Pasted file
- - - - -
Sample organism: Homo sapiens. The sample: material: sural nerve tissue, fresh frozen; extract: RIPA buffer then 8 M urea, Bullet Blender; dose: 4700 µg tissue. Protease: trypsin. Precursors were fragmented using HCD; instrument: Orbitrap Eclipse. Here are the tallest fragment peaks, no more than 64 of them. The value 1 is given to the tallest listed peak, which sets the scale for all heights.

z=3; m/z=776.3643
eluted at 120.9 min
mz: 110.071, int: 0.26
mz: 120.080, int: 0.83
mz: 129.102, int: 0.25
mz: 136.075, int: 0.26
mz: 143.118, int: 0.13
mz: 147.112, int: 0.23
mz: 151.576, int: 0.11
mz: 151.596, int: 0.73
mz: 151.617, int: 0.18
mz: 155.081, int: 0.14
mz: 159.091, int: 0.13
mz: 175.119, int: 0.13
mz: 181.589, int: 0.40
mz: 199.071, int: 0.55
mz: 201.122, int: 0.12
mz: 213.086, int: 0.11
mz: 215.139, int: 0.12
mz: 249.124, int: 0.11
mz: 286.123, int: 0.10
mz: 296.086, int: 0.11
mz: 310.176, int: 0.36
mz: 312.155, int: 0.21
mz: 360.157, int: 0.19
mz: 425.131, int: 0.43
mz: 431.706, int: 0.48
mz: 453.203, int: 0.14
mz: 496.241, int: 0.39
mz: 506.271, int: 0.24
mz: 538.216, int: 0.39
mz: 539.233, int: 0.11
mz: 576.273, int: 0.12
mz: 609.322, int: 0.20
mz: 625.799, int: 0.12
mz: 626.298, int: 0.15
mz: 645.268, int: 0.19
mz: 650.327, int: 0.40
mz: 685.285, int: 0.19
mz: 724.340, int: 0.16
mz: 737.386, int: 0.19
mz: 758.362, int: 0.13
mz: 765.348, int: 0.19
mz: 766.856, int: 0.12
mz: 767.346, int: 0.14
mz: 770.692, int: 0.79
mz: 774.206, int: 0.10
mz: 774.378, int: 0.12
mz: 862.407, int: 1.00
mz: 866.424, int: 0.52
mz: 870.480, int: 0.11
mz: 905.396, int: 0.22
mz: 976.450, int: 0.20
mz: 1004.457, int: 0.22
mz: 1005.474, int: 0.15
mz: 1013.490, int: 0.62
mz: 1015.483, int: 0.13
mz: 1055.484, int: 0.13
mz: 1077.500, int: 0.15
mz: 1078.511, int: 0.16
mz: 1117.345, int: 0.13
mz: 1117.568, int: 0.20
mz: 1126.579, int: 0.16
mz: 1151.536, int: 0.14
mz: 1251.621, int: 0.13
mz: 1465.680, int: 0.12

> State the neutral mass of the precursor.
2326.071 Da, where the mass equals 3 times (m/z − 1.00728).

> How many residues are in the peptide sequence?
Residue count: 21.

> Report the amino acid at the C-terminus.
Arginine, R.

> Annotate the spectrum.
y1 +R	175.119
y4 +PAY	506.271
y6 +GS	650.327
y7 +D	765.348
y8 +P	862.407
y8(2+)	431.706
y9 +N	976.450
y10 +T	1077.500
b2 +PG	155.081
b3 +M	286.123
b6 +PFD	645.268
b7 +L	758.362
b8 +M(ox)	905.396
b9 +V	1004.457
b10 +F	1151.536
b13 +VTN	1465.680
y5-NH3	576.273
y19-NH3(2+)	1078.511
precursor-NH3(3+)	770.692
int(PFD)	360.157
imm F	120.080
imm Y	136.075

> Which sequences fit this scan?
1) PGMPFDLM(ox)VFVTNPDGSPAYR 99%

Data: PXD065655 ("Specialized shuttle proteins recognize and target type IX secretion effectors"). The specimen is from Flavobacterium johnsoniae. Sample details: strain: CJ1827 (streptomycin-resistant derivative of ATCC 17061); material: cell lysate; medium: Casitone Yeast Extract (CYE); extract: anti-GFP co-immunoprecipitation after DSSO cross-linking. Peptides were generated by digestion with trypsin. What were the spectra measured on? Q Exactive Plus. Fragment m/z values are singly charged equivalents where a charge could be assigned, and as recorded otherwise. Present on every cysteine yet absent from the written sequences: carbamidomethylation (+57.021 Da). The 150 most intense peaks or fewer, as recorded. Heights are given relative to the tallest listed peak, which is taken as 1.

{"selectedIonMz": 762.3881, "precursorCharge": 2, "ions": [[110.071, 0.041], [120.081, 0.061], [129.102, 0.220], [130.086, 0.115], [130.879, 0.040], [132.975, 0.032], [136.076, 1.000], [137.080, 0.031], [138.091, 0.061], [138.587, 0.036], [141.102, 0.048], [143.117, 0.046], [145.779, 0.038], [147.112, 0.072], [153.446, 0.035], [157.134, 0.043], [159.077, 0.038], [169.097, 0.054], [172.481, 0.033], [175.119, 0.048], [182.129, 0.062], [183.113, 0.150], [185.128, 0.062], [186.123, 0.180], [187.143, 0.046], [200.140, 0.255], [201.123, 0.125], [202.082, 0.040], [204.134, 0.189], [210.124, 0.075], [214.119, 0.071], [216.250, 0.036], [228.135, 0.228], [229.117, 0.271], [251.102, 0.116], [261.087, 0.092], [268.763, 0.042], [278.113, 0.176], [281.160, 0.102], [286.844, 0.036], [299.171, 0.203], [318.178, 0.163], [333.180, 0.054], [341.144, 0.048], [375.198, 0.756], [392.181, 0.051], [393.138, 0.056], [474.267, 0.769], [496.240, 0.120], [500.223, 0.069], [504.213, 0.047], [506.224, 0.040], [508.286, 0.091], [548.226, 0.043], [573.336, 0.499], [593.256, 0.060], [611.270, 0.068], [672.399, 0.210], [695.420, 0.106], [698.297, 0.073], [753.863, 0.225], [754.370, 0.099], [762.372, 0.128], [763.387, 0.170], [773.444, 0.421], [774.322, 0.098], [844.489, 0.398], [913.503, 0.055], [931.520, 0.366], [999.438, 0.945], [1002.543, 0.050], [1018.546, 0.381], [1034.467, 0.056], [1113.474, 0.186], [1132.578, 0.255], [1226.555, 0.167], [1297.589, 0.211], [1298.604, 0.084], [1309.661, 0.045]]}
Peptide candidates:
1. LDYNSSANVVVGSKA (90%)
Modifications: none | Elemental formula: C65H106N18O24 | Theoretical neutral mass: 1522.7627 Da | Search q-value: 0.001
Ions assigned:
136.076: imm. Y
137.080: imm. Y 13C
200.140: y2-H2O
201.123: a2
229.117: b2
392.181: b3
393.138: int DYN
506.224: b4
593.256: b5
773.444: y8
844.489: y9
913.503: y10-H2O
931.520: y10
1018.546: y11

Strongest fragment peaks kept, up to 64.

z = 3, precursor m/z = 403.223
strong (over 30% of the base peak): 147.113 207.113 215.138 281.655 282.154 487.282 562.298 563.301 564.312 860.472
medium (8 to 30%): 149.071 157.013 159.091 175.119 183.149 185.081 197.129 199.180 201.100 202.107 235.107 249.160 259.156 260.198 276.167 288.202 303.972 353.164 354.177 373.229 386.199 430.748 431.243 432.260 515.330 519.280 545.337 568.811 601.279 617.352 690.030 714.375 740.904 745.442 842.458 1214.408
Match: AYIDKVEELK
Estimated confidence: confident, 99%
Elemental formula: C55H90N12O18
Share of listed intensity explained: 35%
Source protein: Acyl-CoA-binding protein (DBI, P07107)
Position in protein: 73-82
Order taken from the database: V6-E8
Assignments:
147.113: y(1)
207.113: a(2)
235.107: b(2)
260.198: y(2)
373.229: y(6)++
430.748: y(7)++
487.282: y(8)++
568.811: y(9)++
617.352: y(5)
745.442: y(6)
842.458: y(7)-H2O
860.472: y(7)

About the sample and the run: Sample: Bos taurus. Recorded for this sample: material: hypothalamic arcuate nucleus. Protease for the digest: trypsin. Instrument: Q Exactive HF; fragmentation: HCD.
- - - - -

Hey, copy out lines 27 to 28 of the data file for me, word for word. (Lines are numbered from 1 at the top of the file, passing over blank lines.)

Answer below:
mz: 425.131, int: 0.43
mz: 431.706, int: 0.48